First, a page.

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Wairoa River Mouth avaliaçãos
Qualidade em um dia bom: 3.5
Consistência do surf: 3.5
Nível de dificuldade: 5.0
Windsurf e kite surf: 1.0
Multidões: 2.0

Overall: 3.3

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Baseado em 2 votes. Vote


Surf Report Feed

Wairoa River Mouth Swell Statistics, Autumn: Surf with Light or Offshore Winds

This image shows only the swells directed at Wairoa River Mouth that coincided with light winds or offshore conditions through a typical southern hemisphere autumn. It is based on 6580 predictions, one every 3 hours. The direction of the spokes show where quality surf generating swell comes from. Five colours show increasing wave sizes. The smallest swells, less than 0.5m (1.5 feet), high are coloured blue. Green and yellow represent increasing swell sizes and red illustrates the biggest swells, greater than >3m (>10ft). In both graphs, the area of any colour is proportional to how frequently that size swell occurs.

The diagram suggests that the most common swell direction, shown by the largest spokes, was SSE, whereas the the prevailing wind blows from the WNW. The chart at the bottom shows the same thing but without direction information. For example, swells larger than 1.5 feet (0.5m) coincided with good wind conditions 28% of the time, equivalent to 25 days. Open sea swells exceeding >3m (>10ft) are unlikely to happen in a normal southern hemisphere autumn but 3% of the time we expect swell in the range 2-3m (6.5-10ft) 3%, equivalent to (3 days). Taking into account the ratio of these swells that coincided with forecast offshore winds, and given the fact that Wairoa River Mouth is exposed to open water swells, we calculate that clean surf can be found at Wairoa River Mouth about 28% of the time and that surf is messed up by onshore wind 38% of the time. This is means that we expect 60 days with waves in a typical southern hemisphere autumn, of which 25 days should be surfable.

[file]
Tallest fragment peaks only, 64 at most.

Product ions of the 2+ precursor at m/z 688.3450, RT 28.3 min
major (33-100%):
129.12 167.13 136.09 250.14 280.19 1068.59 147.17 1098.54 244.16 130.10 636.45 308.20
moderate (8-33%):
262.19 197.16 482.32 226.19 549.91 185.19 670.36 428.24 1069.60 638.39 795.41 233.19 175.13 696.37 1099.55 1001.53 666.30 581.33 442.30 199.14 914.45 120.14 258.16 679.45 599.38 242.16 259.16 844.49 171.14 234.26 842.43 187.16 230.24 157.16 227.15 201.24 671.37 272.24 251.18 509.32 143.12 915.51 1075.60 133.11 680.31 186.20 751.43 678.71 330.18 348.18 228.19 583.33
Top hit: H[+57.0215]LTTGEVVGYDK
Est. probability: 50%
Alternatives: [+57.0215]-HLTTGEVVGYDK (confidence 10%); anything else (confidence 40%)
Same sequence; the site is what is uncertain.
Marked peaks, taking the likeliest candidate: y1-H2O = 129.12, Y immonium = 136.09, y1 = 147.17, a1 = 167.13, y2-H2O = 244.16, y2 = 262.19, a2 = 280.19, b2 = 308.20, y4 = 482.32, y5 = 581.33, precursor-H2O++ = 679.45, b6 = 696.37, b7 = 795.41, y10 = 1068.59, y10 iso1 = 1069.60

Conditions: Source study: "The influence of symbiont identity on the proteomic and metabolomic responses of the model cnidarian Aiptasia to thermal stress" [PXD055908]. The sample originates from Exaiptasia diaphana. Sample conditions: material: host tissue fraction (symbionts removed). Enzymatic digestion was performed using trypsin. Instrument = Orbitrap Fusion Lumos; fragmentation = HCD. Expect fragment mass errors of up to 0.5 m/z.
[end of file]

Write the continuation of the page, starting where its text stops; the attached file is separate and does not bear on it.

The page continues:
IMPORTANT: Beta version feature! Swell heights are open water values from NWW3. There is no attempt to model near-shore effects. Coastal wave heights will generally be less, especially if the break does not have unobstructed exposure to the open ocean.